A friend of mine said that she felt that she started AIM conversations more than other people started them with her. This made me curious about my AIM use at work, and whether I start more than half of my conversations. Fortunately, I keep logs and have useful tools for log analysis. I googled up some sed oneliners and spent a couple of minutes slapping shell scripts together to get this:
ams@temperance:~/.purple/logs$ find ./ -iname *.html | wc -l
ams@temperance:~/.purple/logs$ for file in `find ./ -iname *.html`; do sed -n 2p $file | grep ">AIM_handle\|>GChat_handle" ; done | wc -l
The first command line finds all the files in my log file directory that are .html logs and counts the number of them with
wc -l. This is how many conversations I have had. Before I ran that command, I deleted all the automated messages from AOL about being logged in in two places, which reduced the count by about 200.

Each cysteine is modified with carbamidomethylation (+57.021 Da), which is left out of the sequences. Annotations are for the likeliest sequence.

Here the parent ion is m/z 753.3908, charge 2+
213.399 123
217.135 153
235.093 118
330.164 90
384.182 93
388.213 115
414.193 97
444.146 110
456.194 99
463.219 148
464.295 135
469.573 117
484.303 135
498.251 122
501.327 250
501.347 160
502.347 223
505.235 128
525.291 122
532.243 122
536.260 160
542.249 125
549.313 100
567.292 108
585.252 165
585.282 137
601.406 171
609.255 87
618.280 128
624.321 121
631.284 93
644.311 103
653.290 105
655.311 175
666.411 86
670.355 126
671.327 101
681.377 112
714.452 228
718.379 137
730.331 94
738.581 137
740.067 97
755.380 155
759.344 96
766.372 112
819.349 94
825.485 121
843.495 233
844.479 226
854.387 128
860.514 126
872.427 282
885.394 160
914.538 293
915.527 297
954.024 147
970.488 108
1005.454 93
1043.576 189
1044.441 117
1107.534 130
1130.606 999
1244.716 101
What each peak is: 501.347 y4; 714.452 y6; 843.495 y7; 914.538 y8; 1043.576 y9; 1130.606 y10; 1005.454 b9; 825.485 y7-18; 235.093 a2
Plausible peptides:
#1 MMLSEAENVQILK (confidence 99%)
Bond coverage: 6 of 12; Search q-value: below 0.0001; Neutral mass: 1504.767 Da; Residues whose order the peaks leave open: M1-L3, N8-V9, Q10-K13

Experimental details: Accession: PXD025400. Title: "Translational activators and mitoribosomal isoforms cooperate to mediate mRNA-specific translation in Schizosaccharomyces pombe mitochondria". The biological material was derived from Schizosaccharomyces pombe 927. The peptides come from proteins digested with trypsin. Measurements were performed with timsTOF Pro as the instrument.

The second command line finds all the files where the second line of the file (after the header) includes either my AOL handle or my GChat handle. That would indicate that the first message of the chat was a message from me, rather than anyone else.
These scripts are not great, as the files may have a second line that isn’t the first sentence of the conversation, but a quick look over the output of
ams@temperance:~/.purple/logs$ for file in `find ./ -iname *.html`; do sed -n 2p $file ; done shows no weird second lines.
According to the scripts, then, I start about one fifth of the conversations I have at work. On my home computer, I have 401 log files, and 101 of them are conversations I started, making the ratio closer to one forth. This makes sense, as I am more likely to start talking to people at home than at work.
It would also be interesting to graph which people I start conversations with more, and which ones start conversations with me.